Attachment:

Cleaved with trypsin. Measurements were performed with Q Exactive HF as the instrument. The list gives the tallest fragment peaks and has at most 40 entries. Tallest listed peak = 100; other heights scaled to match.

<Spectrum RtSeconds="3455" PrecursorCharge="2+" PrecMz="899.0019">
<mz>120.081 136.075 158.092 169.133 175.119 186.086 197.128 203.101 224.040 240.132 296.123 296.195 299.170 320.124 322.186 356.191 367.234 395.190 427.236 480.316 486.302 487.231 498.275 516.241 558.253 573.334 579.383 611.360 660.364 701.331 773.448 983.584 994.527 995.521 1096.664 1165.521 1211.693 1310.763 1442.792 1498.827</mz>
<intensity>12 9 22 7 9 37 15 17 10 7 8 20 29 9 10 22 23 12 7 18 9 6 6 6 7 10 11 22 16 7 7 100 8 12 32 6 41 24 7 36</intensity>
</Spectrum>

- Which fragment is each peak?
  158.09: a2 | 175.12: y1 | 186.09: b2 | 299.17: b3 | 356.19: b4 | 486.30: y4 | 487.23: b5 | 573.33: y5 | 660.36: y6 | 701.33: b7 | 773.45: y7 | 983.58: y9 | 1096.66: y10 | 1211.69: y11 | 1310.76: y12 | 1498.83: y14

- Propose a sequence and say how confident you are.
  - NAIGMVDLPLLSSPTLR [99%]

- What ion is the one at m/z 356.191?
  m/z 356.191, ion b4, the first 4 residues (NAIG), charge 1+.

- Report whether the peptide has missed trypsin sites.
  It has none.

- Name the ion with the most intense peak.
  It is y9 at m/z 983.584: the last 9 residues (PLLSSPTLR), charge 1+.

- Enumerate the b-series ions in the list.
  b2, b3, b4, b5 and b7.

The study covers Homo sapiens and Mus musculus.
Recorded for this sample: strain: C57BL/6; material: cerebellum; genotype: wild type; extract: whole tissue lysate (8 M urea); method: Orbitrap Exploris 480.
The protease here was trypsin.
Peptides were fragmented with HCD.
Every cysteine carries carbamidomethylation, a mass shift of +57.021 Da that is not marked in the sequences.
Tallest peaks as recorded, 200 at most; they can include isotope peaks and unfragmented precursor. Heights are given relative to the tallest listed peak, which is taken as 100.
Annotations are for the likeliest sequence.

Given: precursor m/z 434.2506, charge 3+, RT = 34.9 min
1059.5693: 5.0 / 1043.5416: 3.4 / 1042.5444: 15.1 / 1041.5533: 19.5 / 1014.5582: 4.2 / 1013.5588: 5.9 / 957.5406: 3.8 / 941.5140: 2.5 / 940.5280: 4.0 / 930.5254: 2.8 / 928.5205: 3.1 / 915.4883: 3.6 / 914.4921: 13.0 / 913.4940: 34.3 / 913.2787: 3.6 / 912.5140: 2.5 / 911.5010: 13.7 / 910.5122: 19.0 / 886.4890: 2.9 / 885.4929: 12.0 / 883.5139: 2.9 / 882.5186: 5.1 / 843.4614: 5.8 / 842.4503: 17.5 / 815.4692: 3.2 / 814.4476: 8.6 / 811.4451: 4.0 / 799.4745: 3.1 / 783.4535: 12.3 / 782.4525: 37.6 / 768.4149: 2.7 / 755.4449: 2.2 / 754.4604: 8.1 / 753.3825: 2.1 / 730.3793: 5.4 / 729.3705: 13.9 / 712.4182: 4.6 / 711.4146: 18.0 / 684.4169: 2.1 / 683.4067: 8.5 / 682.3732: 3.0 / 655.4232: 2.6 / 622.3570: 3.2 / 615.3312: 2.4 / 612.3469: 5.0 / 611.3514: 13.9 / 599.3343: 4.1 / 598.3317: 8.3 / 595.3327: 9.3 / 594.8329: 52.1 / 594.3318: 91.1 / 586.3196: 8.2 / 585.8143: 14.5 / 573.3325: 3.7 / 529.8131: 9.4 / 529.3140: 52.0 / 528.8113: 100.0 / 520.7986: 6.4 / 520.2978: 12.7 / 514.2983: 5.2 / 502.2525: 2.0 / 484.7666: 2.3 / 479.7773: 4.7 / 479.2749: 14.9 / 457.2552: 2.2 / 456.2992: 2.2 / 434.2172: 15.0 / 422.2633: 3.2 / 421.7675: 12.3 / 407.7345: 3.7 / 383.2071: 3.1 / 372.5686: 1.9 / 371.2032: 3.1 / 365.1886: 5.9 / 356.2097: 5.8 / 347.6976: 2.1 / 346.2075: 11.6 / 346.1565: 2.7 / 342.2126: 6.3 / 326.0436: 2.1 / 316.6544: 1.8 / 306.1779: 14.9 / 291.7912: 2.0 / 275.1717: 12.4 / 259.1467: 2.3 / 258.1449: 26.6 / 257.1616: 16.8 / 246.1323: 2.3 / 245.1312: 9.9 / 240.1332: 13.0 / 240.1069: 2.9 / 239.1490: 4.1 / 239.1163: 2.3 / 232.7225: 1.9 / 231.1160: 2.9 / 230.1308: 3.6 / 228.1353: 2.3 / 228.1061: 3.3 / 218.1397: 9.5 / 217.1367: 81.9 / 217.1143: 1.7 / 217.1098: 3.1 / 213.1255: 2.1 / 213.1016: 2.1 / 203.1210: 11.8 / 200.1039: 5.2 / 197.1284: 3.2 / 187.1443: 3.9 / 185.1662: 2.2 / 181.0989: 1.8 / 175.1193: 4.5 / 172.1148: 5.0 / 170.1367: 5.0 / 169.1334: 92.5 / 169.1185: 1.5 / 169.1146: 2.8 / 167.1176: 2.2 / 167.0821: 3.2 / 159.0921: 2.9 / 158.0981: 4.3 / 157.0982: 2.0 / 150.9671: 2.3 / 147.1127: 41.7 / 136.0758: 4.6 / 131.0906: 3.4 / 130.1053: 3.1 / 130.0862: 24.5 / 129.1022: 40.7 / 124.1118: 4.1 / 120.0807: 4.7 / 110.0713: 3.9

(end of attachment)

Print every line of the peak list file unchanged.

Cleaved with trypsin. Measurements were performed with Q Exactive HF as the instrument. The list gives the tallest fragment peaks and has at most 40 entries. Tallest listed peak = 100; other heights scaled to match.

<Spectrum RtSeconds="3455" PrecursorCharge="2+" PrecMz="899.0019">
<mz>120.081 136.075 158.092 169.133 175.119 186.086 197.128 203.101 224.040 240.132 296.123 296.195 299.170 320.124 322.186 356.191 367.234 395.190 427.236 480.316 486.302 487.231 498.275 516.241 558.253 573.334 579.383 611.360 660.364 701.331 773.448 983.584 994.527 995.521 1096.664 1165.521 1211.693 1310.763 1442.792 1498.827</mz>
<intensity>12 9 22 7 9 37 15 17 10 7 8 20 29 9 10 22 23 12 7 18 9 6 6 6 7 10 11 22 16 7 7 100 8 12 32 6 41 24 7 36</intensity>
</Spectrum>

- Which fragment is each peak?
  158.09: a2 | 175.12: y1 | 186.09: b2 | 299.17: b3 | 356.19: b4 | 486.30: y4 | 487.23: b5 | 573.33: y5 | 660.36: y6 | 701.33: b7 | 773.45: y7 | 983.58: y9 | 1096.66: y10 | 1211.69: y11 | 1310.76: y12 | 1498.83: y14

- Propose a sequence and say how confident you are.
  - NAIGMVDLPLLSSPTLR [99%]

- What ion is the one at m/z 356.191?
  m/z 356.191, ion b4, the first 4 residues (NAIG), charge 1+.

- Report whether the peptide has missed trypsin sites.
  It has none.

- Name the ion with the most intense peak.
  It is y9 at m/z 983.584: the last 9 residues (PLLSSPTLR), charge 1+.

- Enumerate the b-series ions in the list.
  b2, b3, b4, b5 and b7.

The study covers Homo sapiens and Mus musculus.
Recorded for this sample: strain: C57BL/6; material: cerebellum; genotype: wild type; extract: whole tissue lysate (8 M urea); method: Orbitrap Exploris 480.
The protease here was trypsin.
Peptides were fragmented with HCD.
Every cysteine carries carbamidomethylation, a mass shift of +57.021 Da that is not marked in the sequences.
Tallest peaks as recorded, 200 at most; they can include isotope peaks and unfragmented precursor. Heights are given relative to the tallest listed peak, which is taken as 100.
Annotations are for the likeliest sequence.

Given: precursor m/z 434.2506, charge 3+, RT = 34.9 min
1059.5693: 5.0 / 1043.5416: 3.4 / 1042.5444: 15.1 / 1041.5533: 19.5 / 1014.5582: 4.2 / 1013.5588: 5.9 / 957.5406: 3.8 / 941.5140: 2.5 / 940.5280: 4.0 / 930.5254: 2.8 / 928.5205: 3.1 / 915.4883: 3.6 / 914.4921: 13.0 / 913.4940: 34.3 / 913.2787: 3.6 / 912.5140: 2.5 / 911.5010: 13.7 / 910.5122: 19.0 / 886.4890: 2.9 / 885.4929: 12.0 / 883.5139: 2.9 / 882.5186: 5.1 / 843.4614: 5.8 / 842.4503: 17.5 / 815.4692: 3.2 / 814.4476: 8.6 / 811.4451: 4.0 / 799.4745: 3.1 / 783.4535: 12.3 / 782.4525: 37.6 / 768.4149: 2.7 / 755.4449: 2.2 / 754.4604: 8.1 / 753.3825: 2.1 / 730.3793: 5.4 / 729.3705: 13.9 / 712.4182: 4.6 / 711.4146: 18.0 / 684.4169: 2.1 / 683.4067: 8.5 / 682.3732: 3.0 / 655.4232: 2.6 / 622.3570: 3.2 / 615.3312: 2.4 / 612.3469: 5.0 / 611.3514: 13.9 / 599.3343: 4.1 / 598.3317: 8.3 / 595.3327: 9.3 / 594.8329: 52.1 / 594.3318: 91.1 / 586.3196: 8.2 / 585.8143: 14.5 / 573.3325: 3.7 / 529.8131: 9.4 / 529.3140: 52.0 / 528.8113: 100.0 / 520.7986: 6.4 / 520.2978: 12.7 / 514.2983: 5.2 / 502.2525: 2.0 / 484.7666: 2.3 / 479.7773: 4.7 / 479.2749: 14.9 / 457.2552: 2.2 / 456.2992: 2.2 / 434.2172: 15.0 / 422.2633: 3.2 / 421.7675: 12.3 / 407.7345: 3.7 / 383.2071: 3.1 / 372.5686: 1.9 / 371.2032: 3.1 / 365.1886: 5.9 / 356.2097: 5.8 / 347.6976: 2.1 / 346.2075: 11.6 / 346.1565: 2.7 / 342.2126: 6.3 / 326.0436: 2.1 / 316.6544: 1.8 / 306.1779: 14.9 / 291.7912: 2.0 / 275.1717: 12.4 / 259.1467: 2.3 / 258.1449: 26.6 / 257.1616: 16.8 / 246.1323: 2.3 / 245.1312: 9.9 / 240.1332: 13.0 / 240.1069: 2.9 / 239.1490: 4.1 / 239.1163: 2.3 / 232.7225: 1.9 / 231.1160: 2.9 / 230.1308: 3.6 / 228.1353: 2.3 / 228.1061: 3.3 / 218.1397: 9.5 / 217.1367: 81.9 / 217.1143: 1.7 / 217.1098: 3.1 / 213.1255: 2.1 / 213.1016: 2.1 / 203.1210: 11.8 / 200.1039: 5.2 / 197.1284: 3.2 / 187.1443: 3.9 / 185.1662: 2.2 / 181.0989: 1.8 / 175.1193: 4.5 / 172.1148: 5.0 / 170.1367: 5.0 / 169.1334: 92.5 / 169.1185: 1.5 / 169.1146: 2.8 / 167.1176: 2.2 / 167.0821: 3.2 / 159.0921: 2.9 / 158.0981: 4.3 / 157.0982: 2.0 / 150.9671: 2.3 / 147.1127: 41.7 / 136.0758: 4.6 / 131.0906: 3.4 / 130.1053: 3.1 / 130.0862: 24.5 / 129.1022: 40.7 / 124.1118: 4.1 / 120.0807: 4.7 / 110.0713: 3.9